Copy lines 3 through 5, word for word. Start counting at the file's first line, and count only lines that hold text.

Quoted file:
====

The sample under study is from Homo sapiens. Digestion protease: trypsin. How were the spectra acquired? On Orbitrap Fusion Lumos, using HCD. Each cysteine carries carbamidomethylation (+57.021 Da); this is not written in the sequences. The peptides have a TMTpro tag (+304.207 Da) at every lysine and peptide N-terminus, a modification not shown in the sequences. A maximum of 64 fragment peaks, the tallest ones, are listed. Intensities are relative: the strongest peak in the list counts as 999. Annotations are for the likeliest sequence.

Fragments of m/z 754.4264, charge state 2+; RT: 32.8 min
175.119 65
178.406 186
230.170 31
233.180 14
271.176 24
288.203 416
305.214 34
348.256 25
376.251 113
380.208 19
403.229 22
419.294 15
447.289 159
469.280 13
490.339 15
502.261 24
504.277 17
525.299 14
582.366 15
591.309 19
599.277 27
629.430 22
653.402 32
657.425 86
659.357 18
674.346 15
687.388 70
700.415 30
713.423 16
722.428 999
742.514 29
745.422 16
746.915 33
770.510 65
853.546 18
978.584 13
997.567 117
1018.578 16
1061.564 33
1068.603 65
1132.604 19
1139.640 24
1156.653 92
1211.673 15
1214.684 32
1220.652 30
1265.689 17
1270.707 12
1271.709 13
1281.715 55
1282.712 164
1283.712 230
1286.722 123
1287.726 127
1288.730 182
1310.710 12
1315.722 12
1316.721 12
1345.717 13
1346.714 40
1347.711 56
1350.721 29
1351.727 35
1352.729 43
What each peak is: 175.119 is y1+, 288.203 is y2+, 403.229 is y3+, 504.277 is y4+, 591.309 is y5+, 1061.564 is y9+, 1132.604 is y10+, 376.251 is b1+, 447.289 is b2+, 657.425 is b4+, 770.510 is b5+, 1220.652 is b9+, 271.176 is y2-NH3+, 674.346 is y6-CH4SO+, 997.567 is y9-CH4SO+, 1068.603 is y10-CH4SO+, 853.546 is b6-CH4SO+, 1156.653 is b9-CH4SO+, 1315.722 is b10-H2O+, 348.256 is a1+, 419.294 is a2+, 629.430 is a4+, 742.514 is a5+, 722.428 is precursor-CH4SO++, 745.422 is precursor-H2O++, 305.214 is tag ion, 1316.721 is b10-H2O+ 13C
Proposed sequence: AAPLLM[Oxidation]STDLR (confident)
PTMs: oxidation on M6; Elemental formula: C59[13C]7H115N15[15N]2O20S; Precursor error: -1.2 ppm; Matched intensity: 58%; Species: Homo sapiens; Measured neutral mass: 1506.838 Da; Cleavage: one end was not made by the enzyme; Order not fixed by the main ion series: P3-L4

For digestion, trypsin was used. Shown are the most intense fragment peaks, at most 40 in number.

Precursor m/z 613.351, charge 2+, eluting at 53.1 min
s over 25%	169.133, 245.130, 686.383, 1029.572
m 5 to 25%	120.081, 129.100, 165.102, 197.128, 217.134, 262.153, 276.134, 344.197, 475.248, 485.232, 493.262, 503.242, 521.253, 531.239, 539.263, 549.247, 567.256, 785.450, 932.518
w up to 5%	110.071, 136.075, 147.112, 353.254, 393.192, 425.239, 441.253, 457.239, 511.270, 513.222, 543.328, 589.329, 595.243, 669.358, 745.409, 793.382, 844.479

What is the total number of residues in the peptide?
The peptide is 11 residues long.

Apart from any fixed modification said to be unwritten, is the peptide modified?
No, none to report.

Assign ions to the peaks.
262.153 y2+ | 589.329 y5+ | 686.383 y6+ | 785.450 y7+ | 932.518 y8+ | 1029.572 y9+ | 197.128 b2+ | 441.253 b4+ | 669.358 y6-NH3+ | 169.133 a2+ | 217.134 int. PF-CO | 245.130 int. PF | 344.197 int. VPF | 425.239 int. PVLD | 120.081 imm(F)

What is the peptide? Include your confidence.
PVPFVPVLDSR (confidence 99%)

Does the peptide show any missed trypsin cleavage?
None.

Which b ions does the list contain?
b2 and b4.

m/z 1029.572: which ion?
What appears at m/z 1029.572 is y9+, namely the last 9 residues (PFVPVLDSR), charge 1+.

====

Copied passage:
175.119 65
178.406 186
230.170 31